# Re: Measuring a system in a superposition of states vs in a mixed state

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On Saturday, November 17, 2018 at 4:39:08 PM UTC, agrays...@gmail.com wrote:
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> On Saturday, November 17, 2018 at 4:22:35 PM UTC, agrays...@gmail.com
> wrote:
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>> On Friday, November 16, 2018 at 4:39:42 PM UTC, scerir wrote:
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>>> Il 16 novembre 2018 alle 15.38 agrays...@gmail.com ha scritto:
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>>> On Friday, November 16, 2018 at 10:14:32 AM UTC, scerir wrote:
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>>> Il 16 novembre 2018 alle 10.19 agrays...@gmail.com ha scritto:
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>>> On Thursday, November 15, 2018 at 2:14:48 PM UTC, scerir wrote:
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>>> Il 15 novembre 2018 alle 14.29 agrays...@gmail.com ha scritto:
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>>> On Thursday, November 15, 2018 at 8:04:53 AM UTC, scerir wrote:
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>>> Imagine a spin-1/2 particle described by the state psi = sqrt(1/2)
>>> [(s+)_z + (s-)_z] .
>>>
>>> If the x-component of spin is measured by passing the spin-1/2 particle
>>> through a Stern-Gerlach with its field oriented along the x-axis, the
>>> particle will ALWAYS emerge 'up'.
>>>
>>>
>>> *Why?  Won't the measured value be along the x axis in both directions,
>>> in effect Up or Dn? AG*
>>>
>>> "Hence we must conclude that the system described by the |+>x state is
>>> not the
>>> same as a mixture of atoms in the |+> and !-> states. This means that
>>> each atom in the
>>> beam is in a state that itself is a combination of the |+> and |->
>>> states. A superposition
>>> state is often called a coherent superposition since the relative phase
>>> of the two terms is
>>> important."
>>>
>>> .see pages 18-19 here *https://tinyurl.com/ybm56whu
>>> <https://tinyurl.com/ybm56whu>*
>>>
>>>
>>> *Try answering in your own words. When the SG device is oriented along
>>> the x axis, now effectively the z-axix IIUC, and we're dealing with
>>> superpositions, the outcomes will be 50-50 plus and minus. Therefore,
>>> unless I am making some error, what you stated above is incorrect. AG *
>>>
>>> sqrt(1/2) [(s+)_z +(s-)_z]  is a superposition, but since sqrt(1/2)
>>> [(s+)_z +(s-)_z]  =  (s+)_x the particle will always emerge 'up'
>>>
>>>
>>> I'll probably get back to on the foregoing. In the meantime, consider
>>> this; I claim one can never MEASURE Up + Dn or Up - Dn with a SG apparatus
>>> regardless of how many other instruments one uses to create a composite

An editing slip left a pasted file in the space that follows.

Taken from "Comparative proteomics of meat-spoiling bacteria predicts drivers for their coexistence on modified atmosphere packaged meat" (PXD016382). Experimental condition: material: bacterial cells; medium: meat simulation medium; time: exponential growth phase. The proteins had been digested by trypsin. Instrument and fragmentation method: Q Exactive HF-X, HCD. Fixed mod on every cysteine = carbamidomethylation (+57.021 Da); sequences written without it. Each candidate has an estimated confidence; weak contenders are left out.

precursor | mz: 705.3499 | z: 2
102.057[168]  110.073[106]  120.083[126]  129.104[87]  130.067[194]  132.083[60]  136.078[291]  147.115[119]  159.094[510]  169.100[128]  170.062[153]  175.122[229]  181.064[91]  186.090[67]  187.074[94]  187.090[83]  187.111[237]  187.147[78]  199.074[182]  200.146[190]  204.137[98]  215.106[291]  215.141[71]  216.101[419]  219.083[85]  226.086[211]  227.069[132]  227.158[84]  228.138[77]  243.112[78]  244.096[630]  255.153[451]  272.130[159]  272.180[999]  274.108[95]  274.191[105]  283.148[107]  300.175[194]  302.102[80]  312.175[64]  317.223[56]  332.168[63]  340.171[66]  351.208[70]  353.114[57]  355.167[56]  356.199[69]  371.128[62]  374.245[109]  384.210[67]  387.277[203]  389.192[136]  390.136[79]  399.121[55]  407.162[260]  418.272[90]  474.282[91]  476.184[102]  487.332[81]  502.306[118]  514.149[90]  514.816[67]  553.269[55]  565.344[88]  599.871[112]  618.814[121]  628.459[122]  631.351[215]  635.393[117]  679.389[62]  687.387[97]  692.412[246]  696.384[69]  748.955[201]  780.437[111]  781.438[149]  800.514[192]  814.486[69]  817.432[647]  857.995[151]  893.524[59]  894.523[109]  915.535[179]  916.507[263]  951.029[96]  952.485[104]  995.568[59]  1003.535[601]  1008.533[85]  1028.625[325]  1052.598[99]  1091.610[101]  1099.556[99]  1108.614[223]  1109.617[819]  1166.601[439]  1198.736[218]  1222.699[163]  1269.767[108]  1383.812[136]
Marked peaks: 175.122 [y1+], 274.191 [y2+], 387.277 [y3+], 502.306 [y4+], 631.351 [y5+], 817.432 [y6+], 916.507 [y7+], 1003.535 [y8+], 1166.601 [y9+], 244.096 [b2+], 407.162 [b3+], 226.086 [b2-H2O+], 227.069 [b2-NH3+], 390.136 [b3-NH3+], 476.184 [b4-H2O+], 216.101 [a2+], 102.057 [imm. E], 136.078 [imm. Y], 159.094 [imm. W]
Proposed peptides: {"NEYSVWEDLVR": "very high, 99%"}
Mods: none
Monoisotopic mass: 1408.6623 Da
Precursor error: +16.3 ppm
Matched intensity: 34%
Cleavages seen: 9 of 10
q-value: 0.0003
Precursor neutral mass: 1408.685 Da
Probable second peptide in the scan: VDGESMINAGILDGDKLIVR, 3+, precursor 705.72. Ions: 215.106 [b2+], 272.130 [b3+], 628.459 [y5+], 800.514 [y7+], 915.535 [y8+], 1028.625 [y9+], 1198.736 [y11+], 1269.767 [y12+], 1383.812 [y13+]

>>> measuring apparatus (Bruno's claim IIUC). The reason is simple. We know
>>> that the spin operator has exactly two eigenstates, each with probability
>>> of .5. We can write them down. We also know that every quantum measurement
>>> gives up an eigenvalue of some eigenstate. Therefore, if there existed an
>>> Up + Dn or Up - Dn eigenstate, it would have to have probability ZERO since
>>> the Up and Dn eigenstates have probabilities which sum to unity. Do you
>>> agree or not, and if not, why? TIA, AG
>>>
>>> I think the question should rather be how to prepare a superposition
>>> state like  sqrt(1/2) [(s+)_z +(s-)_z] . But when you have this specific
>>> state, and when you orient the SG along "x", you always get "up".
>>>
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>> *If the SG field is oriented perpendicular to z axis, the usual situation
>> for a measurement along z, you get Up or Dn along z axis. If field is along
>> x axis, which is perpendicular to z axis, the device blocks the stream of
>> electrons, so no measurement is possible.*
>>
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> *Correction; the SG device doesn't block stream of elections when its
> field is oriented along x axis. But what has this to do with whether one
> can measure Up + Dn, or Up - Dn along z axis, or any axis? Does it show Up
> + Dn can be measured along x axis? AG*
>```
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*I still have to check your math. I think you've shown that Up + Dn can be
measured along x axis, and presumably Up - Dn can also also be measured
when a negative sign is used between elements of the above superposition. I
suppose this is what Bruno was trying to say, whereas I was focused on
measurements along z axis with the SG device in the standard orientation.
Nonetheless, I don't see that this result has anything to do with Bruno's
introduction of an infinity of universes, a concept I find totally
extraneous (and for my aesthetics, abhorrent) to this issue. AG *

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>> *Also, note that your simulation uses only Up or Dn, as I did above, to
>> show it's impossible to measure Up + Dn, or Up - Dn. Can you respond to my
>>
>>>
>>>
>>>
>>>
>>> In fact (s+)_z = sqrt(1/2) [(s+)_x + (s-)_x]
>>>
>>> and (s-)_z = sqrt(1/2) [(s+)_x - (s-)_x]
>>>
>>> (where _z, _x, are the z-component and the x-component of spin)
>>>
>>> so that psi = sqrt(1/2)[(s+)_z +(s-)_z] = (s+)_x.   (pure state, not
>>> mixture state)..
>>>
>>> AGrayson2000 asked "If a system is in a superposition of states,
>>> whatever value measured, will be repeated if the same system is repeatedly
>>> measured.  But what happens if the system is in a mixed state?"
>>>
>>> Does Everett's "relative state interpretation" show how to interpret a
>>> real superposition (like the above, in which the particle will always
>>> emerge 'up') and how to interpret a mixture (in which the particle will
>>> emerge 50% 'up' or 50% 'down')?
>>>
>>>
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